1.3. Open Hardware Pathways
Available routes for open hardware projects
- The meeting point
- Diverging pathways
- Innovating with responsibility in mind
- Assignment: Expectations
The meeting point
As we saw in the previous section, the routes your open hardware project can take are many and diverse. However, all these projects follow (or should follow) the principles stated by the open hardware definition:
“Open source hardware is hardware whose design is made publicly available so that anyone can study, modify, distribute, make, and sell the design or hardware based on that design.”
Although translations of “hardware” in some languages may bias the concept towards electronics, when we say “hardware” we refer to any physical, tangible artefact: Machines, electronic devices, biomaterials, textiles. This adds a layer of complexity to opening work that free/open source software doesn’t have to deal with: their source is plain text code. In the case of hardware, you may share a quick sketch and a description of your machine under a free/open license, but is this enough to allow others to work on it?
We will learn more about this in modules 3 and 4, but in order to enable people to “study, modify, distribute, make and sell” our hardware, we need to provide access to different types of information. These vary according to the kind of product you are working on. As an example, if your hardware includes electronics, you should be able to provide the schematics. However, for mechanical products this wouldn’t be necessary; instead your focus will be on CAD files, assembly instructions, etc. We will go through these specifics in one of the units of this program.
Open hardware allows us to create tools in a certain transparent, sometimes collaborative way. As tools, they are designed with a purpose in mind. And this is where projects start diverging.
Probably the most visible difference is that some open hardware projects are conceived as products from the very beginning and others not (although they may turn into products later). Therefore, these projects use some techniques that are closer to professional product design. Although you may not be creating a product, learning about these techniques can help you work in a more organized way.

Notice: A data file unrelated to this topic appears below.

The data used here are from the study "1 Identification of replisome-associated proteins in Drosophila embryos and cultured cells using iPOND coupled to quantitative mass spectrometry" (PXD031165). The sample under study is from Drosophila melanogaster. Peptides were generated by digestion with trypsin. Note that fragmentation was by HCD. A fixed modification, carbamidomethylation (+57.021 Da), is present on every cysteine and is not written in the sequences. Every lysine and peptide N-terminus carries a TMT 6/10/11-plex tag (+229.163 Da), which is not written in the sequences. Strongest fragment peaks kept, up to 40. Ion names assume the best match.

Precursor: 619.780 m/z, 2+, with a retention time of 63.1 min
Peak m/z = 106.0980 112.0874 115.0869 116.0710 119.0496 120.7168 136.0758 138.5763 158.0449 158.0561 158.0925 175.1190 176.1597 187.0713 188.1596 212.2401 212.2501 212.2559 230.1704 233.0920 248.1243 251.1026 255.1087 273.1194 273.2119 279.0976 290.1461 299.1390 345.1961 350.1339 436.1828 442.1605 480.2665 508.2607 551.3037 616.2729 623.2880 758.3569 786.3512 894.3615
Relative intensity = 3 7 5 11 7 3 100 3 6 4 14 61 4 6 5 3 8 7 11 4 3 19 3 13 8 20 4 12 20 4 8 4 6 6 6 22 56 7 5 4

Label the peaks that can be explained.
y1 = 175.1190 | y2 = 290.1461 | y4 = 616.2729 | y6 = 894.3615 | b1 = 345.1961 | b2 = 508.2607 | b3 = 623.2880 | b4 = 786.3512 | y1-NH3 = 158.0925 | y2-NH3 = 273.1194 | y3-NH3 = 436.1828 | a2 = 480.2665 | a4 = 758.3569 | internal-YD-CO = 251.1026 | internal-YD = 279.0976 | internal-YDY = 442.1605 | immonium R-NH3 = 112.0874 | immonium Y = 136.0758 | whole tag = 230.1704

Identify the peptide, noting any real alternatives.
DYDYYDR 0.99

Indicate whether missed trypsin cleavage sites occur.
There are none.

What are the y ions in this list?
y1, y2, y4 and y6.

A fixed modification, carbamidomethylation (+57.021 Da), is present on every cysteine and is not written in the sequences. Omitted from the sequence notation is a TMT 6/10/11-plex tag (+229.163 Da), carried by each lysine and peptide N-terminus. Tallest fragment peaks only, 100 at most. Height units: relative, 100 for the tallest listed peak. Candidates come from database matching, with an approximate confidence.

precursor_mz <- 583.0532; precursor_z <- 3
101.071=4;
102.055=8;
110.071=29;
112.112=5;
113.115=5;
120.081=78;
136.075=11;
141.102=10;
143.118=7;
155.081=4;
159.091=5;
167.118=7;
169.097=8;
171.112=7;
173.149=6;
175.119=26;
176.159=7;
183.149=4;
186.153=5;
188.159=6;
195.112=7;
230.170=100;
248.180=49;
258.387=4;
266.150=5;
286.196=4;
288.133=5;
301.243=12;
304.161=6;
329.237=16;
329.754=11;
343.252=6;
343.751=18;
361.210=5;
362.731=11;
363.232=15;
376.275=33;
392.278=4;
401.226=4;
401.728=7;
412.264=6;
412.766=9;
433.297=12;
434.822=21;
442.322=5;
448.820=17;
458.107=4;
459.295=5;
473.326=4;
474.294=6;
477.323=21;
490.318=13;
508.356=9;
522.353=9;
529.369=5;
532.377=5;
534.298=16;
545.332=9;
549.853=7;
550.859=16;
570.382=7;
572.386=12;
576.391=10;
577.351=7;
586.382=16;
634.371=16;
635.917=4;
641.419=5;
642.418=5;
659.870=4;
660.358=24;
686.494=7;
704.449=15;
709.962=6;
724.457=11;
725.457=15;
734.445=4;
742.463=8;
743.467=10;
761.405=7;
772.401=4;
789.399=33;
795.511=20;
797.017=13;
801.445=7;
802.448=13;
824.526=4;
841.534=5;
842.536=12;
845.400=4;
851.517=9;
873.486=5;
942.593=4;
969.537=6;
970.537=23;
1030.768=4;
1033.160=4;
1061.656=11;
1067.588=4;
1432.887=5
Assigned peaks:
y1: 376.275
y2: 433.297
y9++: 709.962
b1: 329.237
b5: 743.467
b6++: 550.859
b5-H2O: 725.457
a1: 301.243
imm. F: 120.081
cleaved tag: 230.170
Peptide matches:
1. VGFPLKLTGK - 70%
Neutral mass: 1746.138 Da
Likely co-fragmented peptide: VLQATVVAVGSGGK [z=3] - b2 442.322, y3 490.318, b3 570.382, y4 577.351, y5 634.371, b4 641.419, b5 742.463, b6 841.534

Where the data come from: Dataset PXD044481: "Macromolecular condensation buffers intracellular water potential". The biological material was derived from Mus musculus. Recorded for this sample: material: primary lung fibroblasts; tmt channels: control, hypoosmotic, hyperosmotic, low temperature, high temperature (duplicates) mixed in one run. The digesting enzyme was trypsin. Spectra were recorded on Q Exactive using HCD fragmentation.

Some open hardware projects are not intended to be products, and are born for example as part of a master’s student thesis, or as a project by a teacher who wants to get better results in the classroom. Or maybe they are the last cool invention from a hobbyist/maker, or a design by a community that needs to monitor the air pollution in their environment, and works together with scientists to develop new tools adapted to their needs.
In each of these areas, business, education, science, collective action, art… Open hardware becomes a powerful tool to achieve different purposes. Although you are probably only in an initial stage, it is convenient to start looking at which is the purpose of your project, and how it relates to others out there. But no worries, we will learn more about that in the next module.
Innovating with responsibility in mind
Responsible innovation is a process that takes the wider impacts of research and innovation into account while we are developing technology:
“Responsible innovation means taking care of the future through collective stewardship of science and innovation in the present.” (Stilgoe, Owen and Macnaghten, 2013).
It means taking into account effects and potential impacts on the environment and society of our innovations, because as many historic lessons tell us innovation has the ability to produce knowledge and value, but also unintended consequences, questions, ethical dilemmas and social transformations.
Reflect on the following questions:
- Which are the pathways you’d like your project to take? Would you like to turn your project into a commercial product? Or are you looking to document an educational project, share your latest art, communicate a powerful advocacy tool?
- Which could be intended and unintended consequences of your project success? Consider users, their environment, the whole life cycle of your project.
Write 2 or 3 bullet points to discuss this with your mentor, or if you are taking the course on your own, with a peer.
Stilgoe, J., Owen, R., & Macnaghten, P. (2013). Developing a framework for responsible innovation. Research Policy, 42(9), 1568-1580. https://doi.org/10.1016/j.respol.2013.05.008